Since its formation, with a few notable exceptions, WTO members have not been able to negotiate new rules on policies that generate negative international spillovers. The Doha Development Agenda negotiations, launched in 2001, became deadlocked in 2008. Problems extend beyond negotiations – other functions of the WTO are also not performing well. The dispute settlement mechanism, long perceived as the crown jewel of the organization, no longer is operational because of US refusal to appoint new WTO Appellate Body members. Calls for WTO reform have been mounting. This article provides an overview of the WTO reform agenda, drawing on the findings of recent multidisciplinary research to provide context for the papers included in this special issue on trade conflicts, multilateral cooperation and WTO reform.
- The WTO faces two interconnected challenges: reestablishing an effective dispute settlement mechanism and reviving the negotiation function. Doing one and not the other will not suffice to revitalize multilateral trade cooperation.
- Overcoming the legislative crisis calls for direct engagement among China, the EU and the US on new rules for subsidies, state‐owned enterprises and technology transfer. Agreement to address associated policy spillovers is needed to permit reestablishment of an Appellate Body.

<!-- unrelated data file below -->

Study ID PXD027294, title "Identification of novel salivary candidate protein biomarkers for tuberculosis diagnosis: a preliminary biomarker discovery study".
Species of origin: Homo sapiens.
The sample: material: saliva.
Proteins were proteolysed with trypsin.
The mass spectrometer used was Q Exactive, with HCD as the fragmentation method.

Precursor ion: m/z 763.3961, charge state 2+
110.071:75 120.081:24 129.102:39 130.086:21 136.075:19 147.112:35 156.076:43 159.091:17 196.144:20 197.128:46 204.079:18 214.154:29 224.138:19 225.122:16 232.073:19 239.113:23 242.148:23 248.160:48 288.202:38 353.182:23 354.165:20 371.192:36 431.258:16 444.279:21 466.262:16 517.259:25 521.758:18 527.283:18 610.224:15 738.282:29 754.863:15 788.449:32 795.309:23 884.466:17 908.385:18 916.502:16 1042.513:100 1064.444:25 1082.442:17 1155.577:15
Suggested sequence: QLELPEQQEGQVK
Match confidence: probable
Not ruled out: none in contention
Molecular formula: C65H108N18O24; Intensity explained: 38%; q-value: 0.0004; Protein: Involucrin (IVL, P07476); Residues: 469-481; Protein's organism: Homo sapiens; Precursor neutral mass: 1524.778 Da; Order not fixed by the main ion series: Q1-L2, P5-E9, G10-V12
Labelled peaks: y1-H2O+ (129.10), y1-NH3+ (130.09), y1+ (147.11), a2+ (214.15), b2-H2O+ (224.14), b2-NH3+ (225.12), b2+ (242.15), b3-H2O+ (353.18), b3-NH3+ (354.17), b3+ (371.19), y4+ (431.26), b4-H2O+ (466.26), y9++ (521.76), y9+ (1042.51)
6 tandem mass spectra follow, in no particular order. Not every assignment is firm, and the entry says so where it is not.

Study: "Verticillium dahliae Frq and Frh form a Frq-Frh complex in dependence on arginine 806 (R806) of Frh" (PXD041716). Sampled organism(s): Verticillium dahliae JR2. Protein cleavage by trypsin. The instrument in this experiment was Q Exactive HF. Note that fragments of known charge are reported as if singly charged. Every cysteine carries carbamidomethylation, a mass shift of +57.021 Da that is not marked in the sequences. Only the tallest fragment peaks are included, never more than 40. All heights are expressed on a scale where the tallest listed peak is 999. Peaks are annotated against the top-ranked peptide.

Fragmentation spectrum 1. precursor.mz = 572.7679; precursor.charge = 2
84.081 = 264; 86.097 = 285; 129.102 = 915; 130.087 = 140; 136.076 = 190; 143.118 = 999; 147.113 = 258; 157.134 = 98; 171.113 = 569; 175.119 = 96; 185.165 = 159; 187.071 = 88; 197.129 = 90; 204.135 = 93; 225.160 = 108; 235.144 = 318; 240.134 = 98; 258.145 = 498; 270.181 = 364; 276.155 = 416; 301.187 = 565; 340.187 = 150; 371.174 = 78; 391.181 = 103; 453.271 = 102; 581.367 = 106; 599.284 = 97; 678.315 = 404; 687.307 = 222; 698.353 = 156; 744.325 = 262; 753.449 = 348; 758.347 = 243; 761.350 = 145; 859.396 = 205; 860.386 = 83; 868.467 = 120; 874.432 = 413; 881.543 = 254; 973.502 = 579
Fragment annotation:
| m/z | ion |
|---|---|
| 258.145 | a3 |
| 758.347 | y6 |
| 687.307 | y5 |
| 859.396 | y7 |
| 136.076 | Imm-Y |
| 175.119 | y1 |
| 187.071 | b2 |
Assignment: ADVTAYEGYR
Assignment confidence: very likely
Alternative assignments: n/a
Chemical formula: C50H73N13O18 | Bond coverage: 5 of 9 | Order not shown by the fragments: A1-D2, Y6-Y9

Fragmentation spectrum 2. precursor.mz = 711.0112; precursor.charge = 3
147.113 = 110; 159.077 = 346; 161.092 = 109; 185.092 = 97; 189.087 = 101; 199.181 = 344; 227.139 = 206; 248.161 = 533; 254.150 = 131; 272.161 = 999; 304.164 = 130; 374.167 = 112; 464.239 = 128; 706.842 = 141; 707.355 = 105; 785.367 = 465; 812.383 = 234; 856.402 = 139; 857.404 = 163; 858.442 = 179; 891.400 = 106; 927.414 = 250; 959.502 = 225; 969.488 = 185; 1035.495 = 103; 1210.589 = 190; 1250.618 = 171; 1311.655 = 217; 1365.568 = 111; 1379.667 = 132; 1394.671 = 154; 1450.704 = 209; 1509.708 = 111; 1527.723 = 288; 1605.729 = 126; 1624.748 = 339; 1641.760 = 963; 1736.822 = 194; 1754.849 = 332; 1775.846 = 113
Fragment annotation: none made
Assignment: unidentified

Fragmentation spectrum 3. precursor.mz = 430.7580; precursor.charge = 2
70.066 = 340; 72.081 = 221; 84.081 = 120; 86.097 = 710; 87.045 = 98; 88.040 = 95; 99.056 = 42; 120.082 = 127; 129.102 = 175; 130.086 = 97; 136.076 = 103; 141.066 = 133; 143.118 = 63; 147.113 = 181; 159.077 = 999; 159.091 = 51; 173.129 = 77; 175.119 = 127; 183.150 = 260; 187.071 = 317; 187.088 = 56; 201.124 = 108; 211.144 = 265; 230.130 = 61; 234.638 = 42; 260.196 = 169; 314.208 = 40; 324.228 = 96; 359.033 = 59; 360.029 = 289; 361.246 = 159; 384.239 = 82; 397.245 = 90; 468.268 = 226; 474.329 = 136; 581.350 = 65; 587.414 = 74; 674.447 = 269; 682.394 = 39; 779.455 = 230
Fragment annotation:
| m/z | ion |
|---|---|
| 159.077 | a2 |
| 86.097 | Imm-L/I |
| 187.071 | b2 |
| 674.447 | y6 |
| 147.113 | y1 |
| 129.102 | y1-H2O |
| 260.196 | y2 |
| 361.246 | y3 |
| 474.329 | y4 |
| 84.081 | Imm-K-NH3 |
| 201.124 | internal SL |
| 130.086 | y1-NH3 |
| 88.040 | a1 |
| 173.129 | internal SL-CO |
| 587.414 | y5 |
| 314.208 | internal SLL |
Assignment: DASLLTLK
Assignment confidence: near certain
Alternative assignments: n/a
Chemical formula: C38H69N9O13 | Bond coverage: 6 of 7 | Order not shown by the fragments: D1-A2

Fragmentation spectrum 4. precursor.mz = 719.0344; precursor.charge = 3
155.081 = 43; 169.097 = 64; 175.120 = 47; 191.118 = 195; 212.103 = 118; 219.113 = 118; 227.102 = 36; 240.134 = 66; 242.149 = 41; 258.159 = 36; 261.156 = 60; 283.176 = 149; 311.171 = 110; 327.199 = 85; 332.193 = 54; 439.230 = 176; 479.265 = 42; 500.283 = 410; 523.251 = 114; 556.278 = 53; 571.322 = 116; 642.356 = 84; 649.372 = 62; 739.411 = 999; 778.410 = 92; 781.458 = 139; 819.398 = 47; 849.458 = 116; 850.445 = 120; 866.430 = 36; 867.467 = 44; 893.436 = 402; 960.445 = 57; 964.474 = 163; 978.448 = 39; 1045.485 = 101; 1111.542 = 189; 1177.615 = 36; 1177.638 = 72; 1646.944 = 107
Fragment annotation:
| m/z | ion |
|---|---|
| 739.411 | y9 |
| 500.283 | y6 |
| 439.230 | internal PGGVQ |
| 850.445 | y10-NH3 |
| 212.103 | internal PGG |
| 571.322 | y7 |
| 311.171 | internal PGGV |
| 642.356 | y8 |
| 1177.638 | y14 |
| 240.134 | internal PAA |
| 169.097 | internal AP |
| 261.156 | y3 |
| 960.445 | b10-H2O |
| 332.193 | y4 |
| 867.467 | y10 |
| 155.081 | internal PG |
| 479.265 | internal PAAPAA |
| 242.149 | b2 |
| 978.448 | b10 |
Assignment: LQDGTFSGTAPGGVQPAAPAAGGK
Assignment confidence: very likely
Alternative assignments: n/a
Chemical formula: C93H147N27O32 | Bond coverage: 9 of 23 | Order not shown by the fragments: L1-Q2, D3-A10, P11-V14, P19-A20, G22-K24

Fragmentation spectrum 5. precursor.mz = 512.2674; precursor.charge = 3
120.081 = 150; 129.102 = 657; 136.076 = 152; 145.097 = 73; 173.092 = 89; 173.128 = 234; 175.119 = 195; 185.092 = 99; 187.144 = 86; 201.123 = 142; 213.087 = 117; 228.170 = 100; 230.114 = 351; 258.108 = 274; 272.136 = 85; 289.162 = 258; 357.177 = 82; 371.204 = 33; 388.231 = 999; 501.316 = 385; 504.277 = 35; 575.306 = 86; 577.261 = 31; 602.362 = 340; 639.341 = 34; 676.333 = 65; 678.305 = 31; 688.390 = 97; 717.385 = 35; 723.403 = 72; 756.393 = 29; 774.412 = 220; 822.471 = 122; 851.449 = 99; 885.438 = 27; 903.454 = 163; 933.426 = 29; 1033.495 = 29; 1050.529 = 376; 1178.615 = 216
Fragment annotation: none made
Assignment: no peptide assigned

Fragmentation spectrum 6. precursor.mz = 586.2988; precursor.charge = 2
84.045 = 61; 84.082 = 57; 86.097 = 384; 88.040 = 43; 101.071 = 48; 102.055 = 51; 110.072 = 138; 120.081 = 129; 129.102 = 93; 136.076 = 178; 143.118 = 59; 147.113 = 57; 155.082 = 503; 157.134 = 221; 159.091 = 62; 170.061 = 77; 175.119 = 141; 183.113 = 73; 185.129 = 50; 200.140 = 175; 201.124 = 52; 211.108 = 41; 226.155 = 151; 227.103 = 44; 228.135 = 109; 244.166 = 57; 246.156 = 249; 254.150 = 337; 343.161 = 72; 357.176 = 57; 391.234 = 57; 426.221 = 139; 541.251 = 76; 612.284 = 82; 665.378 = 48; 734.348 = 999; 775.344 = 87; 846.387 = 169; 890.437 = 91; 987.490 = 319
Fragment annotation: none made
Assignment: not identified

- Negotiations on open plurilateral agreements among groups of WTO members are a way to address the WTO consensus working practice constraint and to complement traditional trade agreements with issue‐specific cooperation among like‐minded economies.
- Reforms should build on innovations adopted in several WTO bodies to open and encourage greater participation by stakeholders in committee meetings, including business, regulators, and other international organizations.
- The WTO reform agenda should include a focus on improving the ability of the Secretariat to provide information and analysis, link the WTO to epistemic communities in regulatory policy areas that are salient for trade, and ensure that adjudicators at the panel and appellate level fully control the WTO dispute settlement system.